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Norway welcomes first female fighter pilot in 30 years, highlights family ties

  • Published
  • By Capt. Daniel Lindstrom
  • 80 FTW

SHEPPARD AIR FORCE BASE, Texas-- In a significant moment for the Euro-NATO Joint Jet Pilot Training (ENJJPT) program, Norway celebrated the graduation of its first female fighter pilot in nearly three decades. This accomplished pilot, whose identity remains confidential in adherence to military protocol, is poised to play a crucial role in augmenting Norway's air defense capabilities as the first Norwegian female to fly the F-35.

The pilot also has unique family ties to the U.S. Air Force. Following the attack on Pearl Harbor in 1941, the U.S. Army Air Forces established the China Defensive Campaign, utilizing different airfields on mainland China to perform intelligence, surveillance and reconnaissance missions over Japanese-held territories through the end of the war. The Norwegian pilot’s grandfather, a son of missionaries in China, lived near Ankang Airfield at the time. As a 7-year-old boy, he befriended numerous U.S. service members stationed in Ankang. Then tragedy struck.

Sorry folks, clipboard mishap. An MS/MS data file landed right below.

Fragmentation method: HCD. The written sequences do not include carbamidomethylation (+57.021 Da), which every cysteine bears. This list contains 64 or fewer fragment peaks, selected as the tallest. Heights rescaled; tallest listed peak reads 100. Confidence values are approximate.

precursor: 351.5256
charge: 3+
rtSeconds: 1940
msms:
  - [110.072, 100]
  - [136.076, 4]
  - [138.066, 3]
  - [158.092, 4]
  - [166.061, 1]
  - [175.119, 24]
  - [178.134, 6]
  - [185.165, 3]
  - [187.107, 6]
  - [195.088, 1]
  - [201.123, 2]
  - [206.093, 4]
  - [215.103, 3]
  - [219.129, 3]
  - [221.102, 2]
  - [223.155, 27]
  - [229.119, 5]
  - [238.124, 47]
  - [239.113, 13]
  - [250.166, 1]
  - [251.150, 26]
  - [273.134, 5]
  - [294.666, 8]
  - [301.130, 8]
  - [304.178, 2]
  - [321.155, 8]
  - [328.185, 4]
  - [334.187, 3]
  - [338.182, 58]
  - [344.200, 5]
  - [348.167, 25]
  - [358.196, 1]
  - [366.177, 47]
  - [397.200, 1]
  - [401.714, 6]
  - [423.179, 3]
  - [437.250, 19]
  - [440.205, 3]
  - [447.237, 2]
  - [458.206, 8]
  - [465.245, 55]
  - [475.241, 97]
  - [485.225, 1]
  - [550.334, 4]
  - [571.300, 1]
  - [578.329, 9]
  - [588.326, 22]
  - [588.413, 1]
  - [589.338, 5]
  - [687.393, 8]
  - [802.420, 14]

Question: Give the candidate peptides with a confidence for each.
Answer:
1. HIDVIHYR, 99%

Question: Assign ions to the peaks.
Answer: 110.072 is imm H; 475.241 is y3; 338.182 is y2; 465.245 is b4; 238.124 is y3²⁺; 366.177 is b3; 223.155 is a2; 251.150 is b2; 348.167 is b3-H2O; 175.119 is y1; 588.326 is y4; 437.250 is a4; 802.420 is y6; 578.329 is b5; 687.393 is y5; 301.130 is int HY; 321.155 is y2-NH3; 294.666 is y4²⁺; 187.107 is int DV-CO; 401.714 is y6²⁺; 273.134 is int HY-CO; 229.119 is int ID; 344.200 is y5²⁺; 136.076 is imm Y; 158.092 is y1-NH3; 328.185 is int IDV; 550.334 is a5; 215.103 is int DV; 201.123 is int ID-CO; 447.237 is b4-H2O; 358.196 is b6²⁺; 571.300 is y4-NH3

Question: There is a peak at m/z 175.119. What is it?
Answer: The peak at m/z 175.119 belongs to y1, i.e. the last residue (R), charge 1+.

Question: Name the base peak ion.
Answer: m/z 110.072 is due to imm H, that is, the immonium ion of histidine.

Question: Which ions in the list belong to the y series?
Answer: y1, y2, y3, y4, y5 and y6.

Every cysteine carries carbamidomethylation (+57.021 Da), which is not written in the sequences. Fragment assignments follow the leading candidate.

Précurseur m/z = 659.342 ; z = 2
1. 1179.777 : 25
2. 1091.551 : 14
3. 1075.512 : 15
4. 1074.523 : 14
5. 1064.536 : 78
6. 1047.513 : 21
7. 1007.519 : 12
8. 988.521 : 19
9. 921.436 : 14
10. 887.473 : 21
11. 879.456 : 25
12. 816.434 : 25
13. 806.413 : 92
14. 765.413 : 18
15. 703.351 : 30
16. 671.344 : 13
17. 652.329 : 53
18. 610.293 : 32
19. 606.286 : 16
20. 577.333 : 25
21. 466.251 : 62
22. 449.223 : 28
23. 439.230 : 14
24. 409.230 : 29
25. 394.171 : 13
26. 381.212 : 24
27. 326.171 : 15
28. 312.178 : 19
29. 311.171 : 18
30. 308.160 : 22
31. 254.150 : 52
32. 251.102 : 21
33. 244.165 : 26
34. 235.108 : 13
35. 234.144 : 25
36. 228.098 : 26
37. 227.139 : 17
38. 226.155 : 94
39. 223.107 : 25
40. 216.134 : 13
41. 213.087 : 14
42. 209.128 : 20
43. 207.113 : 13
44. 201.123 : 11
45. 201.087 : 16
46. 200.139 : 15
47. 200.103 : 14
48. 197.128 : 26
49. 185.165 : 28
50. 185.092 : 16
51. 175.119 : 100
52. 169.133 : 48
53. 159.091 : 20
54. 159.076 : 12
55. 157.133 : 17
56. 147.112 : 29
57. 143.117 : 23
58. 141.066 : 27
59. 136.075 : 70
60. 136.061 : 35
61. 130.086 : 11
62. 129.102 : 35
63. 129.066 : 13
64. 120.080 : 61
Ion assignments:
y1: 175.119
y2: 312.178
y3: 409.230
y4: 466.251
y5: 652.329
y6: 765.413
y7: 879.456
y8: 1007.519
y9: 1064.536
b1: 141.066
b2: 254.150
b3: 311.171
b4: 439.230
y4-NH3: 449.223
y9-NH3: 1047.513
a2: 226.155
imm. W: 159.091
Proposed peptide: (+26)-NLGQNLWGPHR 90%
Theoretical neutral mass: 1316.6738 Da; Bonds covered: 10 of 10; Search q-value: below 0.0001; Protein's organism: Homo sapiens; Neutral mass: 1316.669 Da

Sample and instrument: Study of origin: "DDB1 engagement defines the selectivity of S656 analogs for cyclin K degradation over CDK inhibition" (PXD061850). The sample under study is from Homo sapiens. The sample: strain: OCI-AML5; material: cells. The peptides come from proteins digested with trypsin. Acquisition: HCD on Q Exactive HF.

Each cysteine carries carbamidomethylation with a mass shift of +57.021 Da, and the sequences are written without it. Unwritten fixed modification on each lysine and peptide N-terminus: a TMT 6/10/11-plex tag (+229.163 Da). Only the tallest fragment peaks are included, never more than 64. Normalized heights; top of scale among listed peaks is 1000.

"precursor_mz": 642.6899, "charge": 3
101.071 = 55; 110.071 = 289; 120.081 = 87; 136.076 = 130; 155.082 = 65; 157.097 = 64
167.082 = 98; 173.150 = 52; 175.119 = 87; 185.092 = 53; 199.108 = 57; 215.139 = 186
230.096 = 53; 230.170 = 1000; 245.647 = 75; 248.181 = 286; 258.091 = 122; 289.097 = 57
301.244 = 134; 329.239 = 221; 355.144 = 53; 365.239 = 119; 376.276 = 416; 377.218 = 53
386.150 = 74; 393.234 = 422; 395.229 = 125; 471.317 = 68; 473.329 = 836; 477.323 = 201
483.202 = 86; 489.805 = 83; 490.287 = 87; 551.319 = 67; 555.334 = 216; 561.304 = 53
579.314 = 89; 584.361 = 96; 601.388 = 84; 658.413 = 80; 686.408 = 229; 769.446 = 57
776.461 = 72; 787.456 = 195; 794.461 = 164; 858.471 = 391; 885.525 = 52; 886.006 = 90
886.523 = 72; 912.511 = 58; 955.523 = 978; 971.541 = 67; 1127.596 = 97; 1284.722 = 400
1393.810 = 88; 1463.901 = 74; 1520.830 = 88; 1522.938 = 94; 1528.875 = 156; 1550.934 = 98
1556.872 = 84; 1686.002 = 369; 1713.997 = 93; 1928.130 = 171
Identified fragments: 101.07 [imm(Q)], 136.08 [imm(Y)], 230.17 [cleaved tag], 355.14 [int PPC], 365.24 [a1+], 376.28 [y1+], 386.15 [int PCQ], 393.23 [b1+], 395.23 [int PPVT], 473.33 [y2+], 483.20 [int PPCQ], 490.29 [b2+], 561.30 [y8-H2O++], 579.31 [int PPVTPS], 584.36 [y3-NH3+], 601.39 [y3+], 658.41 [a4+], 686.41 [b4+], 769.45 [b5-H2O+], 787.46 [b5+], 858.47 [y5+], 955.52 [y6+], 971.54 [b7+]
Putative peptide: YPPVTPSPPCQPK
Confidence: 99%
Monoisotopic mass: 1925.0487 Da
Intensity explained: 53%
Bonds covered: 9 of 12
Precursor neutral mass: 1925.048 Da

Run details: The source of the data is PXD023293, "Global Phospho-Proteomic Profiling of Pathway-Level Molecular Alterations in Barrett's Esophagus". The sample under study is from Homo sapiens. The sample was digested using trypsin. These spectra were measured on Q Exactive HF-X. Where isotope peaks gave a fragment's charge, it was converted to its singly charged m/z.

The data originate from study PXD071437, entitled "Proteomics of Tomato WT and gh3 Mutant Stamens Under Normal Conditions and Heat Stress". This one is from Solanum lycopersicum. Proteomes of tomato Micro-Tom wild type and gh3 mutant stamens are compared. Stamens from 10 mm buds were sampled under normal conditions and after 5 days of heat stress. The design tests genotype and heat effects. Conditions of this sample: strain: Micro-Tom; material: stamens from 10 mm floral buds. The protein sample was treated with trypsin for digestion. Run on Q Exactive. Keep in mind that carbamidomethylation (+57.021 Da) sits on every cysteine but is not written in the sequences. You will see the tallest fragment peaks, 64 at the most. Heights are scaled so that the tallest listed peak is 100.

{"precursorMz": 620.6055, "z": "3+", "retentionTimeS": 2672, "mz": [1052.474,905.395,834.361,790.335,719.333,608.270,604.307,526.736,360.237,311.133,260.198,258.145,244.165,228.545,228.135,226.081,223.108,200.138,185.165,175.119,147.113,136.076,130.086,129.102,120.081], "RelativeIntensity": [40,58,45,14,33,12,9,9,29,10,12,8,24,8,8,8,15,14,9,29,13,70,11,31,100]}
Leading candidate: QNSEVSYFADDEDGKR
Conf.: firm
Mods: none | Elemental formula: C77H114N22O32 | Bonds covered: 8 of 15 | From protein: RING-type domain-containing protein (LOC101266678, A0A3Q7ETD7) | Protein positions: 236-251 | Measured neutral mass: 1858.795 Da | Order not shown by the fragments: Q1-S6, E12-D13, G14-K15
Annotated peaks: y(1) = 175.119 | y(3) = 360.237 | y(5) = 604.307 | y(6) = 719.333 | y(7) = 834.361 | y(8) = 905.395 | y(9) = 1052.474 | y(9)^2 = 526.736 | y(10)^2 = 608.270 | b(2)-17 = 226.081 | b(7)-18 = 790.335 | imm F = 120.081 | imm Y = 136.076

The young man was bitten by a rabid dog, but there was no anti-rabies serum available in that region. According to the grandfather, a U.S. officer saw the need and commanded one of his pilots to find the serum, saying not to return unless he had it in hand.  It took the pilot four days before he arrived back. After having flown to Chengdu and Kunming, he had finally located the serum in Calcutta, India. The medicine neutralized the rabies virus and led to the boy’s restored health, ultimately enabling him to have children and grandchildren of his own, including the aforementioned pilot graduate.

With wings in sight on the day of her graduation, the pilot’s grandfather came to Sheppard Air Force Base to visit and give a gift of thanks to another U.S. military aviator. Col. Brad Orgeron, commander of the 80th Flying Training Wing and ENJJPT, was presented with a photo album of Ankang Airfield from 1942 to 1945.  The pictures that line the pages were given to the boy after his recovery, and years later he created digital files to put in a small booklet detailing those years in China.

“The story of this graduate’s grandfather highlights an important message to you all tonight,” Col. Orgeron said to the class at their graduation ceremony. “As a pilot in the NATO alliance, you will have opportunities beyond your wildest dreams. This job will take you all over the world, and you never know what adventures you will be a part of. I would love to trade places with any of you to do it all again.”

During the graduation festivities, the Norwegian family was able to tell the story of friendships that helped save a life, and they created new friendships with allies and partners that will continue into the future.